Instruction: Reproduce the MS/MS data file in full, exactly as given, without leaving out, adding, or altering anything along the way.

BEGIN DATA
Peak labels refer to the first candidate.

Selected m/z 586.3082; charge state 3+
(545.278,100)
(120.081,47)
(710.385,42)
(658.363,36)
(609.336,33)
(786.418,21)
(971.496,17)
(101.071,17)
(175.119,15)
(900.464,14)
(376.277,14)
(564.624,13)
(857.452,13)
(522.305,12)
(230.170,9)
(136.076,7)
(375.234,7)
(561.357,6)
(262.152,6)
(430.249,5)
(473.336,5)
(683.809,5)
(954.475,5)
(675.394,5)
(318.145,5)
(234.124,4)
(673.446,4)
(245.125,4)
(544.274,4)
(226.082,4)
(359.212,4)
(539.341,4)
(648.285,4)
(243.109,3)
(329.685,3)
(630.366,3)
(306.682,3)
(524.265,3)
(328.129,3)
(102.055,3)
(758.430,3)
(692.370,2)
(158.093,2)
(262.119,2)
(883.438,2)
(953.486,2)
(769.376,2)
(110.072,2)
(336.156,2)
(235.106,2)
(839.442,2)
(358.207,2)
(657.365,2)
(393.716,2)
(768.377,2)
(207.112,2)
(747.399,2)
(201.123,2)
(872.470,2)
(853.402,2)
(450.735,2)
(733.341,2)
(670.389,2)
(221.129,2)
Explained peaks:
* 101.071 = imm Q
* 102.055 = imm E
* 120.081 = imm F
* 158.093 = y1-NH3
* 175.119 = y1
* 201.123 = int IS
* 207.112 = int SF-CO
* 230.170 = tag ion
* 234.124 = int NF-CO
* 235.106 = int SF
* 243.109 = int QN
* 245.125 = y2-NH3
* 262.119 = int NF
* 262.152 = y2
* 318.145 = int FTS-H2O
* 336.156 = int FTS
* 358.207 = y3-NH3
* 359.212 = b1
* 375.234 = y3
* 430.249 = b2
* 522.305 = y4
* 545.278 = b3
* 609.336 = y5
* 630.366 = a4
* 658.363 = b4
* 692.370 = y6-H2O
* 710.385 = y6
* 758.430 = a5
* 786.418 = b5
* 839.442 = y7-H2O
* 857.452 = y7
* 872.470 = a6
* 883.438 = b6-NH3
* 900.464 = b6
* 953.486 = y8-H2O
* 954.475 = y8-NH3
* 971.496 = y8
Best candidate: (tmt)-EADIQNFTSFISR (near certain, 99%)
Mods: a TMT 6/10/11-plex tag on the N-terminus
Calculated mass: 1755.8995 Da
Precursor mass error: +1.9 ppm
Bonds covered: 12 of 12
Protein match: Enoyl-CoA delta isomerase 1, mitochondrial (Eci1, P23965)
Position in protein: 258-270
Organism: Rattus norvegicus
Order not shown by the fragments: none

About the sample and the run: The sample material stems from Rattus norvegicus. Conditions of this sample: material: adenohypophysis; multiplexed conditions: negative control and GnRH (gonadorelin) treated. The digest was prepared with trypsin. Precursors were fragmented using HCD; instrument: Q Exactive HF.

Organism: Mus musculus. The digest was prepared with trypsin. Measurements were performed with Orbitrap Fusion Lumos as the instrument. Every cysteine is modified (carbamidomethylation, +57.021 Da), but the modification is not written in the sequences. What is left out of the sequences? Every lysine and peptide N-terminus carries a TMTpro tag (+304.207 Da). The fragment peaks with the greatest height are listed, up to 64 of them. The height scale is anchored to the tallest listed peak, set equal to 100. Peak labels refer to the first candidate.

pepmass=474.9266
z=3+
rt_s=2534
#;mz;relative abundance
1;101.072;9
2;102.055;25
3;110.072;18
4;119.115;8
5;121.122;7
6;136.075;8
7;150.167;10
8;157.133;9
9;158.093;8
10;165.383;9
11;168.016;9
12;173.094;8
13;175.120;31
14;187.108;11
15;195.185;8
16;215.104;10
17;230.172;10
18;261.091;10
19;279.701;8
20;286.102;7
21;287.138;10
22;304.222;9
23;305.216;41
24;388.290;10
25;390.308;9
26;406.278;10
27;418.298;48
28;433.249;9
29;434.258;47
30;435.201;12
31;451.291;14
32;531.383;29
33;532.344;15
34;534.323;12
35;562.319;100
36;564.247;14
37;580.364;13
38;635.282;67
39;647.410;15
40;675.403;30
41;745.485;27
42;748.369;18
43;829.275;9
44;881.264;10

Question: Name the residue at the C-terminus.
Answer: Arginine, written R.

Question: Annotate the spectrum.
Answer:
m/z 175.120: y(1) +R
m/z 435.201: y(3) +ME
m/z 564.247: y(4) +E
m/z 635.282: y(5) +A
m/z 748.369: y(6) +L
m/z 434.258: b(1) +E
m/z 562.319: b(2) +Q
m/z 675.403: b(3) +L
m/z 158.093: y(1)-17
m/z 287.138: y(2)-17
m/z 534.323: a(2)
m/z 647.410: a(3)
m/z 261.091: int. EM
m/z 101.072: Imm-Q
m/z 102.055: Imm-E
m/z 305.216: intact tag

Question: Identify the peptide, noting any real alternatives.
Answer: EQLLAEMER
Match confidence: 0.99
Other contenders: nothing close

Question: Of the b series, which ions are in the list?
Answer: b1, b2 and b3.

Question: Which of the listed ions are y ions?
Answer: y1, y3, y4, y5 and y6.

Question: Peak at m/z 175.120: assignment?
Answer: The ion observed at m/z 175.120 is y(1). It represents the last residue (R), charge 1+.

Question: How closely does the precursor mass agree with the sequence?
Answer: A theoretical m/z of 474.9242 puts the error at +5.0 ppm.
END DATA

Peak labels refer to the first candidate.

Selected m/z 586.3082; charge state 3+
(545.278,100)
(120.081,47)
(710.385,42)
(658.363,36)
(609.336,33)
(786.418,21)
(971.496,17)
(101.071,17)
(175.119,15)
(900.464,14)
(376.277,14)
(564.624,13)
(857.452,13)
(522.305,12)
(230.170,9)
(136.076,7)
(375.234,7)
(561.357,6)
(262.152,6)
(430.249,5)
(473.336,5)
(683.809,5)
(954.475,5)
(675.394,5)
(318.145,5)
(234.124,4)
(673.446,4)
(245.125,4)
(544.274,4)
(226.082,4)
(359.212,4)
(539.341,4)
(648.285,4)
(243.109,3)
(329.685,3)
(630.366,3)
(306.682,3)
(524.265,3)
(328.129,3)
(102.055,3)
(758.430,3)
(692.370,2)
(158.093,2)
(262.119,2)
(883.438,2)
(953.486,2)
(769.376,2)
(110.072,2)
(336.156,2)
(235.106,2)
(839.442,2)
(358.207,2)
(657.365,2)
(393.716,2)
(768.377,2)
(207.112,2)
(747.399,2)
(201.123,2)
(872.470,2)
(853.402,2)
(450.735,2)
(733.341,2)
(670.389,2)
(221.129,2)
Explained peaks:
* 101.071 = imm Q
* 102.055 = imm E
* 120.081 = imm F
* 158.093 = y1-NH3
* 175.119 = y1
* 201.123 = int IS
* 207.112 = int SF-CO
* 230.170 = tag ion
* 234.124 = int NF-CO
* 235.106 = int SF
* 243.109 = int QN
* 245.125 = y2-NH3
* 262.119 = int NF
* 262.152 = y2
* 318.145 = int FTS-H2O
* 336.156 = int FTS
* 358.207 = y3-NH3
* 359.212 = b1
* 375.234 = y3
* 430.249 = b2
* 522.305 = y4
* 545.278 = b3
* 609.336 = y5
* 630.366 = a4
* 658.363 = b4
* 692.370 = y6-H2O
* 710.385 = y6
* 758.430 = a5
* 786.418 = b5
* 839.442 = y7-H2O
* 857.452 = y7
* 872.470 = a6
* 883.438 = b6-NH3
* 900.464 = b6
* 953.486 = y8-H2O
* 954.475 = y8-NH3
* 971.496 = y8
Best candidate: (tmt)-EADIQNFTSFISR (near certain, 99%)
Mods: a TMT 6/10/11-plex tag on the N-terminus
Calculated mass: 1755.8995 Da
Precursor mass error: +1.9 ppm
Bonds covered: 12 of 12
Protein match: Enoyl-CoA delta isomerase 1, mitochondrial (Eci1, P23965)
Position in protein: 258-270
Organism: Rattus norvegicus
Order not shown by the fragments: none

About the sample and the run: The sample material stems from Rattus norvegicus. Conditions of this sample: material: adenohypophysis; multiplexed conditions: negative control and GnRH (gonadorelin) treated. The digest was prepared with trypsin. Precursors were fragmented using HCD; instrument: Q Exactive HF.

Organism: Mus musculus. The digest was prepared with trypsin. Measurements were performed with Orbitrap Fusion Lumos as the instrument. Every cysteine is modified (carbamidomethylation, +57.021 Da), but the modification is not written in the sequences. What is left out of the sequences? Every lysine and peptide N-terminus carries a TMTpro tag (+304.207 Da). The fragment peaks with the greatest height are listed, up to 64 of them. The height scale is anchored to the tallest listed peak, set equal to 100. Peak labels refer to the first candidate.

pepmass=474.9266
z=3+
rt_s=2534
#;mz;relative abundance
1;101.072;9
2;102.055;25
3;110.072;18
4;119.115;8
5;121.122;7
6;136.075;8
7;150.167;10
8;157.133;9
9;158.093;8
10;165.383;9
11;168.016;9
12;173.094;8
13;175.120;31
14;187.108;11
15;195.185;8
16;215.104;10
17;230.172;10
18;261.091;10
19;279.701;8
20;286.102;7
21;287.138;10
22;304.222;9
23;305.216;41
24;388.290;10
25;390.308;9
26;406.278;10
27;418.298;48
28;433.249;9
29;434.258;47
30;435.201;12
31;451.291;14
32;531.383;29
33;532.344;15
34;534.323;12
35;562.319;100
36;564.247;14
37;580.364;13
38;635.282;67
39;647.410;15
40;675.403;30
41;745.485;27
42;748.369;18
43;829.275;9
44;881.264;10

Question: Name the residue at the C-terminus.
Answer: Arginine, written R.

Question: Annotate the spectrum.
Answer:
m/z 175.120: y(1) +R
m/z 435.201: y(3) +ME
m/z 564.247: y(4) +E
m/z 635.282: y(5) +A
m/z 748.369: y(6) +L
m/z 434.258: b(1) +E
m/z 562.319: b(2) +Q
m/z 675.403: b(3) +L
m/z 158.093: y(1)-17
m/z 287.138: y(2)-17
m/z 534.323: a(2)
m/z 647.410: a(3)
m/z 261.091: int. EM
m/z 101.072: Imm-Q
m/z 102.055: Imm-E
m/z 305.216: intact tag

Question: Identify the peptide, noting any real alternatives.
Answer: EQLLAEMER
Match confidence: 0.99
Other contenders: nothing close

Question: Of the b series, which ions are in the list?
Answer: b1, b2 and b3.

Question: Which of the listed ions are y ions?
Answer: y1, y3, y4, y5 and y6.

Question: Peak at m/z 175.120: assignment?
Answer: The ion observed at m/z 175.120 is y(1). It represents the last residue (R), charge 1+.

Question: How closely does the precursor mass agree with the sequence?
Answer: A theoretical m/z of 474.9242 puts the error at +5.0 ppm.